One or many Jedi? A linguistic Star Wars conundrum

March 5, 2018 by Alison Tunley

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I should confess up front that I have never watched a Star Wars movie in its entirety. I have wandered past the TV on occasion when my husband and kids have been watching and once I viewed several minutes of some shooty business between Harrison Ford and what I believe are the stormtroopers before I got distracted and wandered off again. Two years ago there was a proposal to have a family outing to see “The Force Awakens” as a Boxing Day treat. This being my idea of Boxing Day purgatory, I successfully persuaded my oldest child to accompany me to watch “The Lady in the Van” instead!

Nonetheless, my ears pricked up when I heard that there was a linguistic and translation related storm brewing around “The Last Jedi”, the latest issue in the Star Wars franchise. Rumours started circulating even before the film was released as eagle-eyed fans spotted that the title had been translated into the plural in several languages. English grammar gives nothing away here as we have the same definite article for singular and plural. What’s more, unlike most English nouns, Jedi only exists in a single form: one Jedi, many Jedi. Many languages, however, have to make a decision as to which definite article to use. A friend visiting Spain expressed surprise at the plural translation choice “Los últimos Jedi” and this set me investigating.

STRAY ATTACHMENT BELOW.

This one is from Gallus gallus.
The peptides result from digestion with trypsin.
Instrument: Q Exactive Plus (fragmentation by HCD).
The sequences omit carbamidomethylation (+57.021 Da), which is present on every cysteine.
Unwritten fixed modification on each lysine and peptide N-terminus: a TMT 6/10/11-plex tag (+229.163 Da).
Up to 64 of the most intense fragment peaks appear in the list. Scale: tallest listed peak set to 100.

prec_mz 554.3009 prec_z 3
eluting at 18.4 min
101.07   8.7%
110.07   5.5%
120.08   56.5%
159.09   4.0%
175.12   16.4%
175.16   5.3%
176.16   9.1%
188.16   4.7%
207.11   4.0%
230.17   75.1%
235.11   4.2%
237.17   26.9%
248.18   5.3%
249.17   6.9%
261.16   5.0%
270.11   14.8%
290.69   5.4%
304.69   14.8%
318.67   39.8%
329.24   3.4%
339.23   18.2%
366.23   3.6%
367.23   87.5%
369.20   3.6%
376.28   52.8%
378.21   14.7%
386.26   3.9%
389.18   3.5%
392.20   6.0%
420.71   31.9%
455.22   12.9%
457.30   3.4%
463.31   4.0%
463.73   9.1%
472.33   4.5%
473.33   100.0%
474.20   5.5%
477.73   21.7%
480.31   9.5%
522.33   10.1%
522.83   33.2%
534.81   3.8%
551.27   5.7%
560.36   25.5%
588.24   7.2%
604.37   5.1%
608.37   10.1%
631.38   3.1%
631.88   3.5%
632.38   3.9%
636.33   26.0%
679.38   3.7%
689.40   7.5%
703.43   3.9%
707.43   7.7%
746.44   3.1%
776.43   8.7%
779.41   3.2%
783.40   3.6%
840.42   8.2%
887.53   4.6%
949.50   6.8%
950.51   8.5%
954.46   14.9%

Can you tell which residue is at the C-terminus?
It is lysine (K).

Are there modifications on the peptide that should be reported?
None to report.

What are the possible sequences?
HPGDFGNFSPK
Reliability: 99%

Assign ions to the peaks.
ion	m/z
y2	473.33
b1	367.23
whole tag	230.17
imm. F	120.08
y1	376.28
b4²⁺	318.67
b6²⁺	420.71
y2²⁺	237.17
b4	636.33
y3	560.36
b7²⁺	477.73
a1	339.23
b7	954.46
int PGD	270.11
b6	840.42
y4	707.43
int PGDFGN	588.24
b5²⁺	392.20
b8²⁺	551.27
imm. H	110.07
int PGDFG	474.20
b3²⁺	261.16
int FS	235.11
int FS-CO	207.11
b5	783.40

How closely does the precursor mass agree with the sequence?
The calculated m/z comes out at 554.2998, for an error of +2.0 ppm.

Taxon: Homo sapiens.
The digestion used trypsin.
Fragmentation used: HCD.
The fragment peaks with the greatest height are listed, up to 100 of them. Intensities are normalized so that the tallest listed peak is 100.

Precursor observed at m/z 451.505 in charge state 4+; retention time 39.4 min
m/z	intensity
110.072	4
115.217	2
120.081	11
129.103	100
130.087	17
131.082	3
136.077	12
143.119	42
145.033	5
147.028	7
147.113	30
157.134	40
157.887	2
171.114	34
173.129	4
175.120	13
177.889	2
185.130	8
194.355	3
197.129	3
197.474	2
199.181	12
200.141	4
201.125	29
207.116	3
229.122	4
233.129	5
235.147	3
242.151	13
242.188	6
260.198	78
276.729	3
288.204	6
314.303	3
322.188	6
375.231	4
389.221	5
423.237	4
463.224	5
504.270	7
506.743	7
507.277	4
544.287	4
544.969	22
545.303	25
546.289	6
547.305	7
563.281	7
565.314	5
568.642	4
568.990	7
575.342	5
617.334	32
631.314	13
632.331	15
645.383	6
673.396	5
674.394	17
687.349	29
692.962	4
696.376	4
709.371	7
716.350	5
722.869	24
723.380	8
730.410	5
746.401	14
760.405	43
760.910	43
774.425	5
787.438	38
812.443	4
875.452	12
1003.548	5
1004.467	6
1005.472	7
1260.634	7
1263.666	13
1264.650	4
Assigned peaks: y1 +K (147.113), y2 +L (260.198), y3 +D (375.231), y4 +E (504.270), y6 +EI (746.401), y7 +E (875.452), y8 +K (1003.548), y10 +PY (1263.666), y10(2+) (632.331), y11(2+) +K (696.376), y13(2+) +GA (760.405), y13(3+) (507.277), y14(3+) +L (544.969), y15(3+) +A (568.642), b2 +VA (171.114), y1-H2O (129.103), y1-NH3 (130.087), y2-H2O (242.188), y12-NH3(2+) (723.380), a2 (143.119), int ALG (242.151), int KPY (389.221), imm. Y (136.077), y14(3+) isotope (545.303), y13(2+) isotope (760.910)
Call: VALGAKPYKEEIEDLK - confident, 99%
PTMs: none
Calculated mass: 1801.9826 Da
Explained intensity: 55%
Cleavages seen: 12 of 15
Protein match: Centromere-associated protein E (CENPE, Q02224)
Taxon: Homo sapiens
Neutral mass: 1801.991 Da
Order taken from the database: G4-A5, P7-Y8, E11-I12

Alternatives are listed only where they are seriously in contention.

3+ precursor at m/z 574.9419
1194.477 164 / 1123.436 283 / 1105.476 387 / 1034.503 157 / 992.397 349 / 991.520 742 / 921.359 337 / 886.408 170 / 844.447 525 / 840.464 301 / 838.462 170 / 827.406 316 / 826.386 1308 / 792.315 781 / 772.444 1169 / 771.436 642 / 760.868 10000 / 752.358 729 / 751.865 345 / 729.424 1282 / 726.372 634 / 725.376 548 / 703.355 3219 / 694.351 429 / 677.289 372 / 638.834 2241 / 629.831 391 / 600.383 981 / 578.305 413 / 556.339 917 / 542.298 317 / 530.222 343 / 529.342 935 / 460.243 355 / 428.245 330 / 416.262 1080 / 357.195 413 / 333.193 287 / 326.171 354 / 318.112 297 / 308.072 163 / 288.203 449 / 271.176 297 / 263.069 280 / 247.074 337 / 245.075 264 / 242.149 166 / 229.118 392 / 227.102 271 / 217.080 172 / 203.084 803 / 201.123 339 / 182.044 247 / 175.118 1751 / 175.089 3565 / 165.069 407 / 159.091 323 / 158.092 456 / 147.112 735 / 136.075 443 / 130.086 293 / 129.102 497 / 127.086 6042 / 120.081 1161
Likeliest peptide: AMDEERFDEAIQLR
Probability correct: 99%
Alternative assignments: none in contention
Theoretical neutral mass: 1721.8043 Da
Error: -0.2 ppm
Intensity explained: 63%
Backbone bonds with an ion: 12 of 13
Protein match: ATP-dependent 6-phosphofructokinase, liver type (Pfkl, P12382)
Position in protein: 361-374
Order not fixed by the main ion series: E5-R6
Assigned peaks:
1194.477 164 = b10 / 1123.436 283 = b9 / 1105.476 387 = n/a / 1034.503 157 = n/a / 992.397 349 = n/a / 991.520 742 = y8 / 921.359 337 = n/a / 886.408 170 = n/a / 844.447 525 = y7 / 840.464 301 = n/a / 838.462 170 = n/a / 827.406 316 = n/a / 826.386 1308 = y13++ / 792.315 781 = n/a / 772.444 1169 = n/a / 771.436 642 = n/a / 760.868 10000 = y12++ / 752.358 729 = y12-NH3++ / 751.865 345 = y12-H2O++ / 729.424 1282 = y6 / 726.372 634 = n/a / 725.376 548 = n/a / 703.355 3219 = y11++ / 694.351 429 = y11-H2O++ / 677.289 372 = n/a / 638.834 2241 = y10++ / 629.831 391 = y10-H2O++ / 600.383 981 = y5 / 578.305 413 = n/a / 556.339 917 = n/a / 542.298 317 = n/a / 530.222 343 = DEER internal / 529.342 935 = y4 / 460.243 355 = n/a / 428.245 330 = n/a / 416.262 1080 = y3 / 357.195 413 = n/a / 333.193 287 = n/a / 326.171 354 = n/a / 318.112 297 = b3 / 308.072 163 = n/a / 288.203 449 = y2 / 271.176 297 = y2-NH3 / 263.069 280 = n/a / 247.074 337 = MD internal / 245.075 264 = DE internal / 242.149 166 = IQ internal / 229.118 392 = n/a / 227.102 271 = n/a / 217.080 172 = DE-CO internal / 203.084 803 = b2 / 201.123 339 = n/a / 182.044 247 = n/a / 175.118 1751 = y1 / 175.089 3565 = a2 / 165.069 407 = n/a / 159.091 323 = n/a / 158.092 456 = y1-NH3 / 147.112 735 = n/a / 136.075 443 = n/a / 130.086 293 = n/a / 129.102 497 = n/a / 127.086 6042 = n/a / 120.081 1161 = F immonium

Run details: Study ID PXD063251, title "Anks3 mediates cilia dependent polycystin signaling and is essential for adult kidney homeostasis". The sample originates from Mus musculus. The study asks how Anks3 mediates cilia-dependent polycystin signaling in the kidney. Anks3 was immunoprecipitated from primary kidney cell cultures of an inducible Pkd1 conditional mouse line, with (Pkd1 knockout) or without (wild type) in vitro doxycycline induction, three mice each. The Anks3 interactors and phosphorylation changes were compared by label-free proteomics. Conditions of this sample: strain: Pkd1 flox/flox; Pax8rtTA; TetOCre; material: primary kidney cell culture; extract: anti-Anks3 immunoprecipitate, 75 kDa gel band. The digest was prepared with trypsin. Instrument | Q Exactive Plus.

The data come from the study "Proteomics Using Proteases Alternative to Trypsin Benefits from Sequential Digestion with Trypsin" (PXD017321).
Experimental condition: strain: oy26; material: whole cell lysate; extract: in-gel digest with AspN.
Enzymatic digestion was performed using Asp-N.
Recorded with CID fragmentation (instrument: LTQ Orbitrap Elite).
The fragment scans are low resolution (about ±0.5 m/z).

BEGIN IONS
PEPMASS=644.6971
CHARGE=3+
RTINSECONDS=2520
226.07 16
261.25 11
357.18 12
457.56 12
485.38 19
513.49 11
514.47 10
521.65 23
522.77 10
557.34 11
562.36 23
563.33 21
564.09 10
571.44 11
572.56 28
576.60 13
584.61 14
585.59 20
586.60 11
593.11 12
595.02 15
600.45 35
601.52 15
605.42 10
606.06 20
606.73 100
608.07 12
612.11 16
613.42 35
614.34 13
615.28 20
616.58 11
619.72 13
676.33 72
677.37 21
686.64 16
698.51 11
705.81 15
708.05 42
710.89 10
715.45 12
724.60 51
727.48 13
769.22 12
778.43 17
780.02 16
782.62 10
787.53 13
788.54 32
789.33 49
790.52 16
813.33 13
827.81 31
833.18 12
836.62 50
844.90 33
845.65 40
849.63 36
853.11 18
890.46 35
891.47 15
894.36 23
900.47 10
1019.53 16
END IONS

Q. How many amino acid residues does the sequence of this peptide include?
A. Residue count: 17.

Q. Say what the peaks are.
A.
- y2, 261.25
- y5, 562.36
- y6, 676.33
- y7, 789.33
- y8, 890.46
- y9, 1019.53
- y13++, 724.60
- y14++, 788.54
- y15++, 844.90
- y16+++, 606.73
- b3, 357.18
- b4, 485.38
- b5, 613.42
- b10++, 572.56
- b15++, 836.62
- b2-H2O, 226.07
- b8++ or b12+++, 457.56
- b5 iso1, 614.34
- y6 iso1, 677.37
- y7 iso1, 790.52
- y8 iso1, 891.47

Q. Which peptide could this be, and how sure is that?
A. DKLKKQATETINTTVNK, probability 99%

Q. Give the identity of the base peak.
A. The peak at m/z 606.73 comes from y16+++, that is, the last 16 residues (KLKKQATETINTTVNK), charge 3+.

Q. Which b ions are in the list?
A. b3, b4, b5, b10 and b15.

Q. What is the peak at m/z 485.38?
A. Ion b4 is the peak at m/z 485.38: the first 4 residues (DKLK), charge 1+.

The plural option turned out to be neither unusual nor accidental. All the European languages requiring a choice between singular and plural opted for the plural form. So Portuguese has “Os Últimos Jedi”, French has “Les Derniers Jedi”, German has “Die Letzten Jedi”, Italian has “Gli Ultimi Jedi” etc.

One or many Jedi - A linguistic Star Wars conundrum

Star Wars fans began to speculate feverishly that this choice of plural might be an unwitting plot spoiler, with one user at posting: “In Greece the translation of ‘The Last Jedi’ is “Οι Tελευταίοι Jedi”, which means that the title is plural. Is this revealing anything you didn’t know or [is it] a translation error?”. Some were quick to read great significance into the choice of language, concluding that the narrative must involve more than one last Jedi, not just Luke Skywalker.

Before things got too frantic, Star Wars director Rian Johnson waded in to clear things up saying “When the title was announced, I never even pondered that question. That seems like, to me, the most uninteresting question. In my mind it’s singular. In my mind it is. Absolutely.” In order to leave no room for doubt he was then asked specifically whether Luke was the last Jedi. Johnson’s response seems clear: “I mean, they say so in ‘The Force Awakens’. He’s going to find the last Jedi temple, and Luke is the last Jedi.”

But language is a slippery beast and this statement did nothing to stop a heated debate about the temporal nature of the word “last”. Did it mean the last ever, the last for all eternity, or the last at this particular moment? And since the best movie franchises always benefit from keeping fans in suspense for as long as possible, Johnson himself wisely concluded: “There’s always wiggle room in these movies – everything is from a certain point of view.”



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